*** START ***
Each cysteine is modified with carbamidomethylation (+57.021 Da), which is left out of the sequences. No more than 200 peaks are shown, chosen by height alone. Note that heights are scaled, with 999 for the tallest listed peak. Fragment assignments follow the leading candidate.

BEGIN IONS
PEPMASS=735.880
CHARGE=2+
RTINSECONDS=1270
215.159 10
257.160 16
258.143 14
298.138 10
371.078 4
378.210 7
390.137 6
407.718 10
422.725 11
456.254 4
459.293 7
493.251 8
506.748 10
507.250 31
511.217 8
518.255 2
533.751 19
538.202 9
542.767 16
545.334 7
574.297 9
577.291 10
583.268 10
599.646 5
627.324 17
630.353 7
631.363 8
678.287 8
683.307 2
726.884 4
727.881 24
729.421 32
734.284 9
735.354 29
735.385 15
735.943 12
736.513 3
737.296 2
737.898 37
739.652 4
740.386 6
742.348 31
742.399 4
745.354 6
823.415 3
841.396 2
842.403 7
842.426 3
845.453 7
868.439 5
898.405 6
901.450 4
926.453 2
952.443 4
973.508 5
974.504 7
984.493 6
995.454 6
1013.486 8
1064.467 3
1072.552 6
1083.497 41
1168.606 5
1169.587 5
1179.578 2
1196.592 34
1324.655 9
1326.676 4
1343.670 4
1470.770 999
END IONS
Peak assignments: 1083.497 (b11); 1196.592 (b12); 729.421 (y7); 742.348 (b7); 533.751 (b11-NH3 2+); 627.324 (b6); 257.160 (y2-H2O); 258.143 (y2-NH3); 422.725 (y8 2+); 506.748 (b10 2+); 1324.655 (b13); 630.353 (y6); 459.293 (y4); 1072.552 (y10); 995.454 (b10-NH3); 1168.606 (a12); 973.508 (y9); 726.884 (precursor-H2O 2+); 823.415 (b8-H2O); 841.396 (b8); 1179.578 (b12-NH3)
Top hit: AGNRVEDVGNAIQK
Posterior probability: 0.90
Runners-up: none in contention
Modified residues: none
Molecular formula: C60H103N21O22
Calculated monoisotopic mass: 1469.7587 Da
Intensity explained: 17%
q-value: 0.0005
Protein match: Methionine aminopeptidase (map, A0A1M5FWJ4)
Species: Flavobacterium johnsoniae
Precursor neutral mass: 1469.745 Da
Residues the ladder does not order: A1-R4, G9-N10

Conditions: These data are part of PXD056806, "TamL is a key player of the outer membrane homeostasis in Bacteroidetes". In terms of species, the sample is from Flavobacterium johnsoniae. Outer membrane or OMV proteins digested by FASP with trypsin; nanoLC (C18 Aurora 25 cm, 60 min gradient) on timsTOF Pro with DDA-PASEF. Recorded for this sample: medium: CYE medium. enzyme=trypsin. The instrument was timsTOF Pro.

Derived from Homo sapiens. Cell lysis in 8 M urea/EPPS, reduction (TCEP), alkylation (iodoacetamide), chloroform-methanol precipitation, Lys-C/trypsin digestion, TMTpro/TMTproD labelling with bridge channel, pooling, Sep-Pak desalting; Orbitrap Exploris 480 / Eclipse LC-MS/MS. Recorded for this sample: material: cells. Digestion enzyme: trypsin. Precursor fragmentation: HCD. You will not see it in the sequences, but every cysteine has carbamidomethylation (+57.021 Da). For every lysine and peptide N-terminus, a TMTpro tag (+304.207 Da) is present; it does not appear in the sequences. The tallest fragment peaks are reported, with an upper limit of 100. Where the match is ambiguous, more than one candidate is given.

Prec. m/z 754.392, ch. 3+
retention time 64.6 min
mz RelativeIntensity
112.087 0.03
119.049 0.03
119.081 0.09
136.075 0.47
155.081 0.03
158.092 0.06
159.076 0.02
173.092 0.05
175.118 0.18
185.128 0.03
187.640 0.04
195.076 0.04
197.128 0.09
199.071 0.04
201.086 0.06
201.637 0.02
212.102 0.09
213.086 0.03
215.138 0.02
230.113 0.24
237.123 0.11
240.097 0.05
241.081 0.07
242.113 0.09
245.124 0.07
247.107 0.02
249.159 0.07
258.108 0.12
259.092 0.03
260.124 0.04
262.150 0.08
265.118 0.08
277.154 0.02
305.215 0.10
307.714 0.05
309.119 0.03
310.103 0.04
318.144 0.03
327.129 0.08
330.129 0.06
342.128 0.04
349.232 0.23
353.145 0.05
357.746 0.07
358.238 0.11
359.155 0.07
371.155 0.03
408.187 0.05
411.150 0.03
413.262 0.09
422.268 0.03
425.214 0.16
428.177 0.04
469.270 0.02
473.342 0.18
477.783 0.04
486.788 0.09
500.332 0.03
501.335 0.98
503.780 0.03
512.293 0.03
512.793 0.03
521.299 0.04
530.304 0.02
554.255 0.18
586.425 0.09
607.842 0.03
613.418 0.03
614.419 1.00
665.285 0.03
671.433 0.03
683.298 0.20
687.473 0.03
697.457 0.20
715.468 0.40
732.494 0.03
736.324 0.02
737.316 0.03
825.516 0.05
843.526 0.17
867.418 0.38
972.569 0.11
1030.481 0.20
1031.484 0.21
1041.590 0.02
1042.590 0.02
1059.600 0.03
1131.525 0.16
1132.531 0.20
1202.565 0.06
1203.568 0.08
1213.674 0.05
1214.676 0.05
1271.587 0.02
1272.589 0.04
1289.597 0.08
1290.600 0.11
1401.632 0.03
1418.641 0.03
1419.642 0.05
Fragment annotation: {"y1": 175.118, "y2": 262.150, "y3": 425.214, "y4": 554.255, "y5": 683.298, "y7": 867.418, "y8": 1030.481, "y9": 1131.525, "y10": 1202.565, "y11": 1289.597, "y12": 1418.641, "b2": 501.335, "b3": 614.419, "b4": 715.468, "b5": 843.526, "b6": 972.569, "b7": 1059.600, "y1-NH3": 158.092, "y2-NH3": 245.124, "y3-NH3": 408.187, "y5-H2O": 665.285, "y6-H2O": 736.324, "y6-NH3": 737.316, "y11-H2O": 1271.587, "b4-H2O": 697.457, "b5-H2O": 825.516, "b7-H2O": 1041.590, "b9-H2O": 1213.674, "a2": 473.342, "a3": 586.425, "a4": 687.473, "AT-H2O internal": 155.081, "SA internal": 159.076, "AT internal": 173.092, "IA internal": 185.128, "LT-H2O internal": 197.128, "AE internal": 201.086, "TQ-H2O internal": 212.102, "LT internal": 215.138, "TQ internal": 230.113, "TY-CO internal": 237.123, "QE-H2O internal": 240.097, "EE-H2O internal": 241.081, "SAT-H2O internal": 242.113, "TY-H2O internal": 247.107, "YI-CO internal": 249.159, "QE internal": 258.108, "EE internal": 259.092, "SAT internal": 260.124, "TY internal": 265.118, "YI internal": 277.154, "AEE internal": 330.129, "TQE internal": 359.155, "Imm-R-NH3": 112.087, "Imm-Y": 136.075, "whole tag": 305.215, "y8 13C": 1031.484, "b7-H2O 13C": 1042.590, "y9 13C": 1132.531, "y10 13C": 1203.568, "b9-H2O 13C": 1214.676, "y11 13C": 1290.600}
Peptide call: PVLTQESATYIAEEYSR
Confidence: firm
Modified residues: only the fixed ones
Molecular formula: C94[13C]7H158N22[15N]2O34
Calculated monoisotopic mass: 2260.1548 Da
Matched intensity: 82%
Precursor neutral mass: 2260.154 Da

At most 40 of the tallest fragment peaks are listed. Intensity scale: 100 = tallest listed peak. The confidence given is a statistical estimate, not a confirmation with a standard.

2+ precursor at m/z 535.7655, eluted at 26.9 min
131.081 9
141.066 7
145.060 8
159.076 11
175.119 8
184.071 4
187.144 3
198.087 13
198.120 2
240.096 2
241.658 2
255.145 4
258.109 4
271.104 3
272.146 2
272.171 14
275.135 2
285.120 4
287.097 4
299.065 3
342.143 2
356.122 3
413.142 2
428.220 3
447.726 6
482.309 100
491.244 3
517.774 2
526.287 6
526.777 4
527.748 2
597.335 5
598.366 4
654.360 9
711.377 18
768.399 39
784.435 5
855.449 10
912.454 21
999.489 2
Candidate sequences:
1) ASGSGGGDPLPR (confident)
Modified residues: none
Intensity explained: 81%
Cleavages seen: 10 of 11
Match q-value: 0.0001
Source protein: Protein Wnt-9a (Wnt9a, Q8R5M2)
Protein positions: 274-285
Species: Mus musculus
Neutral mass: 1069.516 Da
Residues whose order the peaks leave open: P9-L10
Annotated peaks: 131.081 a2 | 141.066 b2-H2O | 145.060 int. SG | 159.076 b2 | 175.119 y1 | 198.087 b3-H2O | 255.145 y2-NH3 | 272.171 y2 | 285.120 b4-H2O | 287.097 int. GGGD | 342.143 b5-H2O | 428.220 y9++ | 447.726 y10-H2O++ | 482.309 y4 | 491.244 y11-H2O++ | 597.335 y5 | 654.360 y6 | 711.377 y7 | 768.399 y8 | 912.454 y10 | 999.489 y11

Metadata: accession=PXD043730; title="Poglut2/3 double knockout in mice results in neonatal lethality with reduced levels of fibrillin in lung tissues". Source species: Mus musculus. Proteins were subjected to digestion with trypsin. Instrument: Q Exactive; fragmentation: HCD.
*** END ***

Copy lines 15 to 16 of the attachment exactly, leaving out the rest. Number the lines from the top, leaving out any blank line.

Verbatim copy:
456.254 4
459.293 7